Last year, MDA selected the Reaper as the platform of choice for the ABIR experimentation phase, which is ongoing. “If fielded, we envision a podded ABIR capability that could ride on a variety of unmanned or even manned platforms,” says Rick Lehner, MDA’s spokesman. Ultimately, platform decisions would be made in consultation with the Air Force and Navy if the system is fielded, as these services will be the operators.
Since 2009, MDA has conducted 10 flight tests in which ABIR was used for data collection. Six of these trials were observed using MTS-B-equipped Reapers and the remainder featured risk-reduction tests using ground-based sensors (see chart, p. 43). For these trials, at least two Reapers are needed to provide “stereo tracking.” Each EO/IR sensor provides a “flat” view, but triangulating the target provides higher-fidelity data.
A main objective in the trials has been to expose the MTS-B—which includes visible, shortwave IR and mid-wave IR sensors—to various scenarios and targets, from short-range to intercontinental ballistic missiles.
“We have been able to improve the pointing accuracy of the sensor [and] we have demonstrated automatic acquisition and tracking of the sensor required to meet system needs,” Lehner says. “Modeling indicates the agility of the sensor will substantially improve the raid-handling capability we currently have.”
Today, X-band radars—the AN/TPY‑2 and Sea-Based X-Band—are used for early tracking. Carey notes that the ABIR experiments are the first time EO/IR data have contributed to generating firing-quality data early in flight. (IR sensors typically provide only a cue to ground- and sea-based X-band radars.)
“They just never thought to look up” with the sensors, Carey says. “Everybody was surprised [by] the range at which we were able to detect the targets after burning and the accuracy with which we were able track them.”
The MDA has purchased four MTS‑Bs for ABIR experimentation, two last year and two this year, Carey adds. MDA is contributing to a larger Pentagon effort to develop the two-color MTS‑C; this will add a long-wave IR detection capability. While the short- and mid-wave bands are optimal during launch and rocket burn, a long-wave detector is better for tracking cold bodies, such as missiles after burnout, or plumes and exhaust.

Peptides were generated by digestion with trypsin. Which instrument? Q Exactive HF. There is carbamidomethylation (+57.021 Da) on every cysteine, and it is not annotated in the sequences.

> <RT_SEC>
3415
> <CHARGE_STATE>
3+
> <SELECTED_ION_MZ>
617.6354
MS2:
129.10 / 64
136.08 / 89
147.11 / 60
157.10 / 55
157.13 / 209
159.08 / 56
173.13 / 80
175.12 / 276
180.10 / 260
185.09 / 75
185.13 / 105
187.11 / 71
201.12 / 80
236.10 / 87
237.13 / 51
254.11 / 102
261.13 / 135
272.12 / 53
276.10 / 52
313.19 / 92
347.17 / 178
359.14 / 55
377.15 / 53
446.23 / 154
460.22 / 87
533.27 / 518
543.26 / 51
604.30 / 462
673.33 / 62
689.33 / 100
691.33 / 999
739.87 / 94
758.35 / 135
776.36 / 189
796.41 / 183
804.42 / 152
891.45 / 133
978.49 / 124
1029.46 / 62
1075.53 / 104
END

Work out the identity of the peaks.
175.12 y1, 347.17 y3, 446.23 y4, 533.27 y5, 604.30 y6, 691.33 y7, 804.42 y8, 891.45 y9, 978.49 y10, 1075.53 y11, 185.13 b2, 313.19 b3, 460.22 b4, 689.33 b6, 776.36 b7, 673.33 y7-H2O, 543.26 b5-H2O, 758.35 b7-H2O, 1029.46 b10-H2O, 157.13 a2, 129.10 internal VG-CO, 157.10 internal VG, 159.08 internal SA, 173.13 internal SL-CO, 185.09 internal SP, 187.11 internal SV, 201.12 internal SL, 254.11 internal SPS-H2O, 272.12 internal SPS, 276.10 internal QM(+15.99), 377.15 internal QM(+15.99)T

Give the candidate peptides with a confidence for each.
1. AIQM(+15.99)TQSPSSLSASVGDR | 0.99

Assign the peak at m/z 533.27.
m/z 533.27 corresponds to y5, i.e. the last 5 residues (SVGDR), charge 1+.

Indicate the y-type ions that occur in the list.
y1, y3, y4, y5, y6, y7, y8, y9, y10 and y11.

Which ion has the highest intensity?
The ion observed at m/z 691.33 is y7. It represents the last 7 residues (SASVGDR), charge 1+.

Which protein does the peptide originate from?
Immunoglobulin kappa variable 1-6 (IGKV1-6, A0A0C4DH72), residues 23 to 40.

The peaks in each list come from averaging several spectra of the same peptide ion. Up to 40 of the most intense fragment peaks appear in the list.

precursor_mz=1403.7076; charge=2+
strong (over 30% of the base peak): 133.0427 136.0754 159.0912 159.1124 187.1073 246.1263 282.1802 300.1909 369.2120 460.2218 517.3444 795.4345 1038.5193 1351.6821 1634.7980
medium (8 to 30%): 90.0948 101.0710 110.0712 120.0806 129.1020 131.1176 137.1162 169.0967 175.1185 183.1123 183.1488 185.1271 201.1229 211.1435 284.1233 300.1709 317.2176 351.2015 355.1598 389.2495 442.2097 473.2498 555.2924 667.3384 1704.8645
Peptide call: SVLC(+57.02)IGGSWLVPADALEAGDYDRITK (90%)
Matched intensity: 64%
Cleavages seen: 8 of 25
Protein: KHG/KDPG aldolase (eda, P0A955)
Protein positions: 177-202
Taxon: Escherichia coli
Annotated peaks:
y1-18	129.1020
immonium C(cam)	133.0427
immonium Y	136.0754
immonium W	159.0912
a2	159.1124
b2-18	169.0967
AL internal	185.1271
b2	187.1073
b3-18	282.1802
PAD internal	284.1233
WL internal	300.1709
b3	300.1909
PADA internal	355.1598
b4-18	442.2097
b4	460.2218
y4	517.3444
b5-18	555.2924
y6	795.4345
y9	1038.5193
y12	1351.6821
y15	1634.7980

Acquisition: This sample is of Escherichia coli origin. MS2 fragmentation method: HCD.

Packaging short-, mid- and long-wave IR detectors on the same sensor ball, however, presents complex challenges, including design of proper cooling and meeting power requirements. One defense official suggests the MTS-C could be a year or more from being ready for work in this area. Lehner says the MTS‑C will be delivered in the summer of 2012 and begin testing shortly thereafter.
This time frame will be a key deciding point for the future of the program. Also next summer, MDA plans to conduct a launch-on-remote exercise. “To demonstrate launch on remote, we will provide real-time tracking data to [ballistic missile defense (BMD) command-and-control] nodes,” Lehner says. “The BMD command-and-control nodes then send [the data] to Aegis in a simulated engagement in the summer of 2012.”
Carey notes that in trials thus far, ABIR has generated virtual targeting data that can be compared against data from other sensors used in the tests. But he says more command-and-control and system architecture work is needed to make the system operational.
Early tests were highly manpower intensive; targets were acquired by hand and tracked by people. Software has been developed to automate that process. But officials need to develop an operational concept of how many UAS must be orbiting in what locations for an optimum chance of achieving early launch data if there is an unpredicted hostile launch. “If you put the aircraft in the right place and we know the test is coming, we turn it on and it will perform,” he says.
Through fiscal 2012, MDA has requested $178.5 million for ABIR. Depending on results of the flight trials, the agency plans to make a development and fielding decision around 2014.